In his way to the place of execution, the convict appeared to be in a state of mind bordering upon stupefaction: He had no book, nor did he employ the short remnant of time in those preparations for eternity which his miserable situation rendered so indispensably necessary.
Before being turned off, the prisoner desired to see the widow of the deceased; she was sent for to her house, but was gone to London: he declared he had no accomplice in the fact, and that he was induced to the perpetration thereof by the supposition, that after the decease of his master he should succeed to his business as a milkman. Just before coming to the village, he burst into tears, and when he came to the place of execution wept bitterly; his expressions of sorrow and contrition being only interrupted by fervent appeals to Heaven for mercy till the last moment of his existence. He desired his hat might be given to one, and his buckles to another man; and he also made some other trifling dispositions.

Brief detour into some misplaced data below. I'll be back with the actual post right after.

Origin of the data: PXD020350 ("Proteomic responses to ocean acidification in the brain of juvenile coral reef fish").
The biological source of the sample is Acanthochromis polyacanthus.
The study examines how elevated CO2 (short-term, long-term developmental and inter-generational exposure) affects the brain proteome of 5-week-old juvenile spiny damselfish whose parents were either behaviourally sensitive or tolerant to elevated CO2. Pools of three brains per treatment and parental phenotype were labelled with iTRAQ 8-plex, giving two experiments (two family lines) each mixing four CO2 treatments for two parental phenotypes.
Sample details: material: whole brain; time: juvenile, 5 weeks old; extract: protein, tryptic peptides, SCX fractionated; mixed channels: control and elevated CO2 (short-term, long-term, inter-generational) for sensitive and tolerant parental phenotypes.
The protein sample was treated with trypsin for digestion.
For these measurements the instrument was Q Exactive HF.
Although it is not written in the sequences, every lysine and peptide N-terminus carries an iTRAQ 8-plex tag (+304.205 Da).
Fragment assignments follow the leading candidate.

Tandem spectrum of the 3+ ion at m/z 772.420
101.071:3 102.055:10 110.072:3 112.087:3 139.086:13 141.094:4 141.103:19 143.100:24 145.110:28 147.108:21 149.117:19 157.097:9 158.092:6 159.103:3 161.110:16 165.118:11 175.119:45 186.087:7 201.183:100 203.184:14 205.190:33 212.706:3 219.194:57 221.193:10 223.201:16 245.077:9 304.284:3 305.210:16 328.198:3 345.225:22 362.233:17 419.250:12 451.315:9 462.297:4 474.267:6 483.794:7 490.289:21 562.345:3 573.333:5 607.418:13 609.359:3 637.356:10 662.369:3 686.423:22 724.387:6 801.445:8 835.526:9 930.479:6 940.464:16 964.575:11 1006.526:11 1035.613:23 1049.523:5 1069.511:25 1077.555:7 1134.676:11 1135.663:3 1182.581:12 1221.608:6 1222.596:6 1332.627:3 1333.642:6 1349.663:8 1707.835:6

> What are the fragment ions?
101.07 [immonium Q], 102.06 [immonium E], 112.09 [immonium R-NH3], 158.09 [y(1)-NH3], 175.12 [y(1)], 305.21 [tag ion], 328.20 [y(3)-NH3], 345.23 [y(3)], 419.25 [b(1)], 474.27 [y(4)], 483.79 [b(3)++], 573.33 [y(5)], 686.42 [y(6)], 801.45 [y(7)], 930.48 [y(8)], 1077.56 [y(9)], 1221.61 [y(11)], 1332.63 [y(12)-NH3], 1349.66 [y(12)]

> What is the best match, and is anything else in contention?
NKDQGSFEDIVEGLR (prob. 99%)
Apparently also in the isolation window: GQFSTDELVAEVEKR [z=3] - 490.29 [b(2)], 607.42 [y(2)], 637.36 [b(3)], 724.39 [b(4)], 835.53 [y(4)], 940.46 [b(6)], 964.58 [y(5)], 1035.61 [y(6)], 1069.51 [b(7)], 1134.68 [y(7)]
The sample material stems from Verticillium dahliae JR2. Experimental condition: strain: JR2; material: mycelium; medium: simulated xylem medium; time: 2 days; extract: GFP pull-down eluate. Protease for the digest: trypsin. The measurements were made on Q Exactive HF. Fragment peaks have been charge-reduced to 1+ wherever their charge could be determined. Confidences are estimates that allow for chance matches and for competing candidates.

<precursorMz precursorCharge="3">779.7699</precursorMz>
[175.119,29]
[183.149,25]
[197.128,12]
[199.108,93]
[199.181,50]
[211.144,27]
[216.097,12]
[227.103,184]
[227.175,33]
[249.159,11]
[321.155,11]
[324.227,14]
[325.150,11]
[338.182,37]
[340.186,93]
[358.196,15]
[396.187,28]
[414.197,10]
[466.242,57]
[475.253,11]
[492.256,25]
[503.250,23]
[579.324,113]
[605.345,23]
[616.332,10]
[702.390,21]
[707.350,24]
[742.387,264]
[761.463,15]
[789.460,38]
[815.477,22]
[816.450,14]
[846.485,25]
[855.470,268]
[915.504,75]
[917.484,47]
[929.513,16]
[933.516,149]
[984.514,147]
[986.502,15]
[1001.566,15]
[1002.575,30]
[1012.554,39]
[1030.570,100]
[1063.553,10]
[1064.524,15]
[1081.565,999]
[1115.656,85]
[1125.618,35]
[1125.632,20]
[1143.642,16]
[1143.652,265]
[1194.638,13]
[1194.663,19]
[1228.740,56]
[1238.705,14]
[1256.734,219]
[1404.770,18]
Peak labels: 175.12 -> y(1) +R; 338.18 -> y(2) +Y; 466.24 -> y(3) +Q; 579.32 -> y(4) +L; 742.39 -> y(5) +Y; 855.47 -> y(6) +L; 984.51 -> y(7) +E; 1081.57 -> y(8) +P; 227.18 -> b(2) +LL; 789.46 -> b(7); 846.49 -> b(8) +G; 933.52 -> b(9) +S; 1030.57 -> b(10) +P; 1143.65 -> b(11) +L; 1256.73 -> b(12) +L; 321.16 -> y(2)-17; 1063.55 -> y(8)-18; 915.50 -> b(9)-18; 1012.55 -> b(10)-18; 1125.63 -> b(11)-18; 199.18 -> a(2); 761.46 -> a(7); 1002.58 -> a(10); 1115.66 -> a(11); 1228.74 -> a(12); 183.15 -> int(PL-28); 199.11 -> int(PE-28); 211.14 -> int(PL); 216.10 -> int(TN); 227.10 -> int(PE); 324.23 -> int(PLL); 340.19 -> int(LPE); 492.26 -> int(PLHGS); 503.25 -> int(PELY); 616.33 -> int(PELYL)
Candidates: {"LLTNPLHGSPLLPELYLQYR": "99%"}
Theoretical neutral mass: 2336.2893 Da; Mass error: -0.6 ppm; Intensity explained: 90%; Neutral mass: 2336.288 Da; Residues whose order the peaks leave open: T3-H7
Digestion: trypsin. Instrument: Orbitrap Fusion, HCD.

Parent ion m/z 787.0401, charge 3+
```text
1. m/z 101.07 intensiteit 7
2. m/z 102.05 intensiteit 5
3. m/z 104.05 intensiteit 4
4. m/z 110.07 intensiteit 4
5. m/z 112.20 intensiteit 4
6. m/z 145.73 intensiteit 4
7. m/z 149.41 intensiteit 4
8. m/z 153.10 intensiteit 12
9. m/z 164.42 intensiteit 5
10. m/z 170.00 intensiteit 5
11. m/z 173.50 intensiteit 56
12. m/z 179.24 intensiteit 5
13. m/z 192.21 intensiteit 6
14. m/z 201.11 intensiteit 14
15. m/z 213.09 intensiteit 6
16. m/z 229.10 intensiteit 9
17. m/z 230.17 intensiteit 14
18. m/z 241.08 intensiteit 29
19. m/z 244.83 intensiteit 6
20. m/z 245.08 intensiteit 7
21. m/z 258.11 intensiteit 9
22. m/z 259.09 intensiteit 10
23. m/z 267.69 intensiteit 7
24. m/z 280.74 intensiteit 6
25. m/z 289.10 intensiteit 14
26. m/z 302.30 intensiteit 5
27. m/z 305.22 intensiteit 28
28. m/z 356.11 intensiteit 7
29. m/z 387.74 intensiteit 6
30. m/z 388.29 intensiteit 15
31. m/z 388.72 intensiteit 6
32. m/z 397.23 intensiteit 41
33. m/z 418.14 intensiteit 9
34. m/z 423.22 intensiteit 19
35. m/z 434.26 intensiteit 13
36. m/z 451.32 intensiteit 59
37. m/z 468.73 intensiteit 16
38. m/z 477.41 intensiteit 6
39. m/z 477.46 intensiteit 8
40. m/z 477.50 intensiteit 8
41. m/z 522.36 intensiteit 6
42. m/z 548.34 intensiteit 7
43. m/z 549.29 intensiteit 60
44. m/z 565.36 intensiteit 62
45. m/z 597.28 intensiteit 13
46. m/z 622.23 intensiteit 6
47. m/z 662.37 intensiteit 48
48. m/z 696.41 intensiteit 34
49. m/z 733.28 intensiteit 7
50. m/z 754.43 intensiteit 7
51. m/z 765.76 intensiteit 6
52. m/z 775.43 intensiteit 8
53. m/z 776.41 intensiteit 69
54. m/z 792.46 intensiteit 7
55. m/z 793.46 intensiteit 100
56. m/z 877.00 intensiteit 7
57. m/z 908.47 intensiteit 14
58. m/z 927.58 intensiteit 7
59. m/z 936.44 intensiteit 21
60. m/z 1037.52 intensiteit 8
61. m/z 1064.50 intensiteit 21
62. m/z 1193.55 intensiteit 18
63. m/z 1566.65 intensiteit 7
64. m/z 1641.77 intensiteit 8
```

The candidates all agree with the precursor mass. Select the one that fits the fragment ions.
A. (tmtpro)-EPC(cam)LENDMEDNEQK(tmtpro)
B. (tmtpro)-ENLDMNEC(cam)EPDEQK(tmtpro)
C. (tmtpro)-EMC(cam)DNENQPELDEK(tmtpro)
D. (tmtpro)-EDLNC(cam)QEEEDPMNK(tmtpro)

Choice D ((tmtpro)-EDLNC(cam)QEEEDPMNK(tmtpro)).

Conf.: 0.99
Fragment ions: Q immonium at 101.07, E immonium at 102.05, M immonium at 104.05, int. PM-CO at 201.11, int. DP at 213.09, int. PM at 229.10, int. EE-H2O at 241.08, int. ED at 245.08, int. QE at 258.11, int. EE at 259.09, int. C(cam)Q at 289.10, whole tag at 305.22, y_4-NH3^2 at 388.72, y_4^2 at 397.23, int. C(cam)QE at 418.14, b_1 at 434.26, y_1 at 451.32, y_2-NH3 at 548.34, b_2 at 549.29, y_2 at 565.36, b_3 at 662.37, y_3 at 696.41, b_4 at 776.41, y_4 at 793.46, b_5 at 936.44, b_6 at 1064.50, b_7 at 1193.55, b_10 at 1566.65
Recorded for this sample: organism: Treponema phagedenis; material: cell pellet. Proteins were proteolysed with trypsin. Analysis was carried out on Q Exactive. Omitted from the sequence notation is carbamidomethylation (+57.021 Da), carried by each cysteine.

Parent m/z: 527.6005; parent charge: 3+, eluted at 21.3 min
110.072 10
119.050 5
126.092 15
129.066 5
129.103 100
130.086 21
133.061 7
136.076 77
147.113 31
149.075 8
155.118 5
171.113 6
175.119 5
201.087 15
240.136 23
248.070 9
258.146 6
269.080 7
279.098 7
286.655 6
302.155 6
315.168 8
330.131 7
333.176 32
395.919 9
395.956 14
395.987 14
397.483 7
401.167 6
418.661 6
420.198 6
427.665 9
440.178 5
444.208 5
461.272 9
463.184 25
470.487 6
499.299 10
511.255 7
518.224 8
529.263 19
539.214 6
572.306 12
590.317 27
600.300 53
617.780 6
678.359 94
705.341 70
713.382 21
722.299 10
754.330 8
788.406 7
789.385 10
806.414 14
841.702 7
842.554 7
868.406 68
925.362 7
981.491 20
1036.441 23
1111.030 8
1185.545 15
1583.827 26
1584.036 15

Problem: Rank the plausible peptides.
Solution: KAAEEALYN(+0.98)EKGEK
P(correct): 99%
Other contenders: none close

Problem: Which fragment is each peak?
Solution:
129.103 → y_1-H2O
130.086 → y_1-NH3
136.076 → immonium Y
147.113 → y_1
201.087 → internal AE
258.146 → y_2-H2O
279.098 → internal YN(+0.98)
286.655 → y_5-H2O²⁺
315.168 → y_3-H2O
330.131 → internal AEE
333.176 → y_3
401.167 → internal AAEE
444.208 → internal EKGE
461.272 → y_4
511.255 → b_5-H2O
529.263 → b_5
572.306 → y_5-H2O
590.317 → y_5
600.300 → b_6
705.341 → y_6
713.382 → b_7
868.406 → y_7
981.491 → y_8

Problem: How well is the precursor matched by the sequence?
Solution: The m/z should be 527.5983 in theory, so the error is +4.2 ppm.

One of the Sheriffs, and a great number of their officers on horseback and on foot, attended on the above occasion. Considering the nature of the criminal’s offence, and the disposition of the English to behold spectacles of horror, the crowd was not near so great as might have been expected, owing, no doubt, to the fall of snow, and going so early. The body of the malefactor was conveyed from Kentish Town to Surgeons Hall for dissection, without a shell, and covered only with a coarse cloth, which by the motion of the cart was frequently so removed, that the head and different parts of the body were frequently seen by the passengers on the road and in the streets.